We sat quietly together
‘Til I turned my back on its web and boarded up my window.
It was no different from any other winter.
I doubt I could have endured much longer,
My face propped up on wooden tent pegs,
Every once in awhile a gust of despair blowing it in
My womb a parachute
My child had used to jump from me and out into the world
A chute which,
As if I had stayed a virgin,
She was playing outside, in the front yard.
I was looking out, idly, as I stood at the sink, doing dishes.
There was a feeling
As if there had been someone in the house
Only a moment ago-
Who had left traces of a perfume I couldn’t place.
All at once I identiﬁed the scent-
Flowers of paradise
That cannot grow on earth.
I looked to the open door.
My little daughter was standing there, holding a bouquet of them.
That was the source of it.
I screamed once.
LOCAL GIRL’S BODY FOUND
It was my upbringing, impinged upon my sense of survival.
If I live in the memory of the living alone
And not in my own recollection,
There’s no reason to believe
I know how, ﬁnally,
I did die.
I simply came to a wall, and stopped.
It had never been there at all: my destiny.
I had been there.
It was as if I had been walking on air for 11 years,
When, like Wile E. Coyote
I suddenly thought to look down.
Like a dream, my head swung sleepily,
In a gentle arch,
Between two white fences.
The hare from an illustrated storybook of my early childhood
Bounded by, and spoke to me in a friendly way.
Baby animals came.
They were all soft, and welcomed me into their homes…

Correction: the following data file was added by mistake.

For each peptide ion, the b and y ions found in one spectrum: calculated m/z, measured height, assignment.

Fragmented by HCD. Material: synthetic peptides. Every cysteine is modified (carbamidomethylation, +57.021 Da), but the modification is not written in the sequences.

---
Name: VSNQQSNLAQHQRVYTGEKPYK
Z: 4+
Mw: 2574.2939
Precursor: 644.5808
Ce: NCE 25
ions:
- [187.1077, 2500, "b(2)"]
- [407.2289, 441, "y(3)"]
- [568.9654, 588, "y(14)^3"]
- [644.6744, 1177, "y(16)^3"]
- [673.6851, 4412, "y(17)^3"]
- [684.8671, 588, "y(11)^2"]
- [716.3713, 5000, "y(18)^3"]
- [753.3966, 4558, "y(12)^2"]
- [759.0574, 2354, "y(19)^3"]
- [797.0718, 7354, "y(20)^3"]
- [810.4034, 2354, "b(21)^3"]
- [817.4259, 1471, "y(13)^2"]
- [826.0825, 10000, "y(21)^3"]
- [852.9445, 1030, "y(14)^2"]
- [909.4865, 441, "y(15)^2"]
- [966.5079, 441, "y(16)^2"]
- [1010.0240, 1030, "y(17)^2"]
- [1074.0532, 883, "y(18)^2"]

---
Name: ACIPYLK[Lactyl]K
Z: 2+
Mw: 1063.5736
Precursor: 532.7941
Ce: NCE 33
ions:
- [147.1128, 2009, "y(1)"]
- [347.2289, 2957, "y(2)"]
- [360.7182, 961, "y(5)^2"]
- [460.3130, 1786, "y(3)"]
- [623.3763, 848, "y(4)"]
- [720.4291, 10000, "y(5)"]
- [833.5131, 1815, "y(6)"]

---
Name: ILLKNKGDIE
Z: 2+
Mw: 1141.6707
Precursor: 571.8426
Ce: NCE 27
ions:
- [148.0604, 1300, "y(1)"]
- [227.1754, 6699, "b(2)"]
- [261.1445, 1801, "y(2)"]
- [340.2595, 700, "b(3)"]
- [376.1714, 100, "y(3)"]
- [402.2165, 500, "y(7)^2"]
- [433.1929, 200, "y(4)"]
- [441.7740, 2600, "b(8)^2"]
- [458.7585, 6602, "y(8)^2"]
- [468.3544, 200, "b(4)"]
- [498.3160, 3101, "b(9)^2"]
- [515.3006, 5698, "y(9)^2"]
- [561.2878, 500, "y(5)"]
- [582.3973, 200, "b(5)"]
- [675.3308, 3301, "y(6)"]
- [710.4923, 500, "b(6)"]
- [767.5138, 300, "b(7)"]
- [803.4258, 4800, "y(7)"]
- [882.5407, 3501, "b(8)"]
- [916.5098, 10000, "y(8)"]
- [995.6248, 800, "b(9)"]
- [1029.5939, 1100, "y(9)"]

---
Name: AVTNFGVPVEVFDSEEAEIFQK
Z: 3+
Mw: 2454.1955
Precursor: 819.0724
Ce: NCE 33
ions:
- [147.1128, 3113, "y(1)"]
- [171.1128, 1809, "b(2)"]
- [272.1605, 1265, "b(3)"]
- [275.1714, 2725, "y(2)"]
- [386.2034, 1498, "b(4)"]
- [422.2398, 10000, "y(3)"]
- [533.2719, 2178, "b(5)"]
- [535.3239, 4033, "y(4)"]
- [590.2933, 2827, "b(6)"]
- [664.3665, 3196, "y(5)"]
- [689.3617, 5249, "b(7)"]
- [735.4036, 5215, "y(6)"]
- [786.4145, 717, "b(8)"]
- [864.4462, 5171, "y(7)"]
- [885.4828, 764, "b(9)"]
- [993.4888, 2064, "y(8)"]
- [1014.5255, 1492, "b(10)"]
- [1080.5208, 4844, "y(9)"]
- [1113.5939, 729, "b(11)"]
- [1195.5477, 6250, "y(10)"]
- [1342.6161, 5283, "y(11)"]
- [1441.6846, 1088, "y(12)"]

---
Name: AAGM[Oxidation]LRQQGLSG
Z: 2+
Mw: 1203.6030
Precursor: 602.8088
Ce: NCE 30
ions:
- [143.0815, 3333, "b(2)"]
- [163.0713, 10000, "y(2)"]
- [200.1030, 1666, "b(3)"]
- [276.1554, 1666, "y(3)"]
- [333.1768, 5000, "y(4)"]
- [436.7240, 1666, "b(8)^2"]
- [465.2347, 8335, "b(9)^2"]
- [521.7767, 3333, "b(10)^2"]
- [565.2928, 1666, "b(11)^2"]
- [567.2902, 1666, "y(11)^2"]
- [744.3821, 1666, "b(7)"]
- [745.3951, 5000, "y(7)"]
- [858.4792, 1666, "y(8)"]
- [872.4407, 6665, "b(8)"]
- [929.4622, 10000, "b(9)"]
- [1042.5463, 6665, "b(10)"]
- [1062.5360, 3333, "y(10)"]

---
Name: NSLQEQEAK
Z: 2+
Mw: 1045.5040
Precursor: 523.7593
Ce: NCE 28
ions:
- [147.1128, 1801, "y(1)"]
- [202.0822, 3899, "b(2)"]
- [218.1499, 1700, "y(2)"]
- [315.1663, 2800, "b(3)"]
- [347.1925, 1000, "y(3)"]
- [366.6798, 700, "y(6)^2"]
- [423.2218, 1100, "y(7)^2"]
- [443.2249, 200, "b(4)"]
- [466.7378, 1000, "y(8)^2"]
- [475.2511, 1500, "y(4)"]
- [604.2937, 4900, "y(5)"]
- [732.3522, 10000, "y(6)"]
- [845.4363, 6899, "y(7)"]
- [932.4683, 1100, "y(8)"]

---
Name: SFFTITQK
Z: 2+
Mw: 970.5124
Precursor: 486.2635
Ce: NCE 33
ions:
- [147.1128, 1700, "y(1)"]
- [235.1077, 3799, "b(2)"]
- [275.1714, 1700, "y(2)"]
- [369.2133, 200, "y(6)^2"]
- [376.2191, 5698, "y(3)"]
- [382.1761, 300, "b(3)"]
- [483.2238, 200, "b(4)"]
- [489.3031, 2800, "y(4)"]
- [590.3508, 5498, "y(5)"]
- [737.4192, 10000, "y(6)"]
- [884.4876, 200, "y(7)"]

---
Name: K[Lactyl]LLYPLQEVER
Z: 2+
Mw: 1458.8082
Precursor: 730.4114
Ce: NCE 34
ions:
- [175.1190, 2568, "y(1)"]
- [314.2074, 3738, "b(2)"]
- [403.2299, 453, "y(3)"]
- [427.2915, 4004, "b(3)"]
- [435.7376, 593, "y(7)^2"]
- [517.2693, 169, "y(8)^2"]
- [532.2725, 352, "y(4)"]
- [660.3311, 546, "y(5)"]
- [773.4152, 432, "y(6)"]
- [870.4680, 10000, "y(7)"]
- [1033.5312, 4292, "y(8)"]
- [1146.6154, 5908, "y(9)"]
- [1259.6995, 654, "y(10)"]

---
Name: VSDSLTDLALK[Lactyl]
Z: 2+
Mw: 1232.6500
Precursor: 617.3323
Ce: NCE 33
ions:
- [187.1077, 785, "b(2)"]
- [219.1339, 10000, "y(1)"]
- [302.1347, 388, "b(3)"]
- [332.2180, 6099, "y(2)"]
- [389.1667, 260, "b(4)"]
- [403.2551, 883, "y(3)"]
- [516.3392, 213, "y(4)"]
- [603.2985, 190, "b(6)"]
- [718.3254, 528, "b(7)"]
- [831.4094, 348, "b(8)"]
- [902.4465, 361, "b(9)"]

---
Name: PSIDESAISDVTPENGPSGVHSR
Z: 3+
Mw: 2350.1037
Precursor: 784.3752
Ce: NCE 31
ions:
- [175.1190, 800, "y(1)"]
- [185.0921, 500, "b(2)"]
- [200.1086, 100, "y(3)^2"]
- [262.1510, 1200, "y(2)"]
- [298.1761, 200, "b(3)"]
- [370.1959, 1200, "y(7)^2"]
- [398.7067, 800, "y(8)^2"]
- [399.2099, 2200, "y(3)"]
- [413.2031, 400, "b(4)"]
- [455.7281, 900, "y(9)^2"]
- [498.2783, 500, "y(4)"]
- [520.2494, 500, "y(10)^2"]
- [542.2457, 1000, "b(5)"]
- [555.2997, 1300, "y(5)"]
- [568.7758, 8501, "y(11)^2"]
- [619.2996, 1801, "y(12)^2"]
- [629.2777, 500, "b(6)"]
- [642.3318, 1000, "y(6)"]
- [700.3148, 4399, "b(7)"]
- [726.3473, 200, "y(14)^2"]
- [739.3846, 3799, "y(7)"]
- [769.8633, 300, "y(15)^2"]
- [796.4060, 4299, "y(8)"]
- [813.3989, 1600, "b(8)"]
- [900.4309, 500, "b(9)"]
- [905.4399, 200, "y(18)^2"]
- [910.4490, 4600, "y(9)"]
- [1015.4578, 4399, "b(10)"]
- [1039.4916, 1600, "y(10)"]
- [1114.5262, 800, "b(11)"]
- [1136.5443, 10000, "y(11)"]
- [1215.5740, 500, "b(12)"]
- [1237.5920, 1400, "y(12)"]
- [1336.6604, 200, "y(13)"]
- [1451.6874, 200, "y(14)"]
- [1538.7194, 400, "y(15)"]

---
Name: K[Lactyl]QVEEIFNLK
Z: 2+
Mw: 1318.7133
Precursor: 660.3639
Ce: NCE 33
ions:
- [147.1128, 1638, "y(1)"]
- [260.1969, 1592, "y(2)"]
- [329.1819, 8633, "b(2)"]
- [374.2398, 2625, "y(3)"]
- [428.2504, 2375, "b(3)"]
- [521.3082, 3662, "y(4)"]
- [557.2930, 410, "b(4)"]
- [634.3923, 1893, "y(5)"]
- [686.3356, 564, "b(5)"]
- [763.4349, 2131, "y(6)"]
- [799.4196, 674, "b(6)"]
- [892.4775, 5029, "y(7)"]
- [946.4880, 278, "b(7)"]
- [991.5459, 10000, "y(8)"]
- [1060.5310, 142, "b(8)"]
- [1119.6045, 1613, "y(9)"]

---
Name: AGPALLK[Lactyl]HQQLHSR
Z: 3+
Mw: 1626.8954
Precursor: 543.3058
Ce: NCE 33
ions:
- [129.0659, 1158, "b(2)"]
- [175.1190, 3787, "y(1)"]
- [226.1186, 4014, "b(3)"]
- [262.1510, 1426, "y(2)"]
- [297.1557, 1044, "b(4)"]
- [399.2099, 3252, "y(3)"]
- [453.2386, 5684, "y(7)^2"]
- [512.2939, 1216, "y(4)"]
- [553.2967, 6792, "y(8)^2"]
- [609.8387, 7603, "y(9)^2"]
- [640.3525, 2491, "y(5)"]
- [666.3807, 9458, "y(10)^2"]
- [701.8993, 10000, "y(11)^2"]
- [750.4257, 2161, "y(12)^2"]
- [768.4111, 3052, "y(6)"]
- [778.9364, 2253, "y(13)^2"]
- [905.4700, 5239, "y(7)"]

Little huts, dugouts beneath the earth-
But never dark or lonely, and lit by warm
Fires on the hearth, and smelling pleasantly of soup and cabbage.
Mother rabbit had breasts enough
To feed every child who had ever died.
“Poor little baby,” she said.
“Orphaned by life. Come warm yourself”
While my body was decomposing up the Chesapeake Bay,
My soul played on the ﬂoor with her children-
Dolls, marbles, Connect Four,
And was sent off to bed
With milk and kisses, and tucked in well.
As they were ﬁnding my body, and calling my parents,
I sat at the breakfast table with my new family ,
Eating Cream of Wheat,
Watching the snow fall outside the window.
During my burial
A mourner’s cry of horror escaped
And came streaking down, like a frantic bat trapped in sunlight,
The little tin roof of our cottage
And Papa Rabbit came out, with his pipe,
And ﬁrmly but gently retrieved it.
They fall like that, sometimes,
And get lost.
We let them go.
We’re kind; we open the door
And release them back into life
Some, blown out like dandelion seeds
Go to a far heaven of Northerners
Ruled by different gods
Where they’re taken into a lodge,
Where they stay for a long time.
Until one steps outside and sets his foot out in the snow
And when the others see how it makes a print
They know they have to return to the world.
Whereupon a spread white expanse appears in the tundra,
Indistinguishable as the prints of the last animal that crossed it.
Lisa A. Flowers is a poet, critic, vocalist, the founding editor of Vulgar Marsala Press, and the author of diatomhero: religious poems. Her work has appeared in The Cortland Review, elimae, Tarpaulin Sky, The Collagist, Entropy, and other magazines and online journals. She is a poetry curator for Luna Luna Magazine. Raised in Los Angeles and Portland, OR, she now resides in the rugged terrain above Boulder, Colorado. Visit her here or here.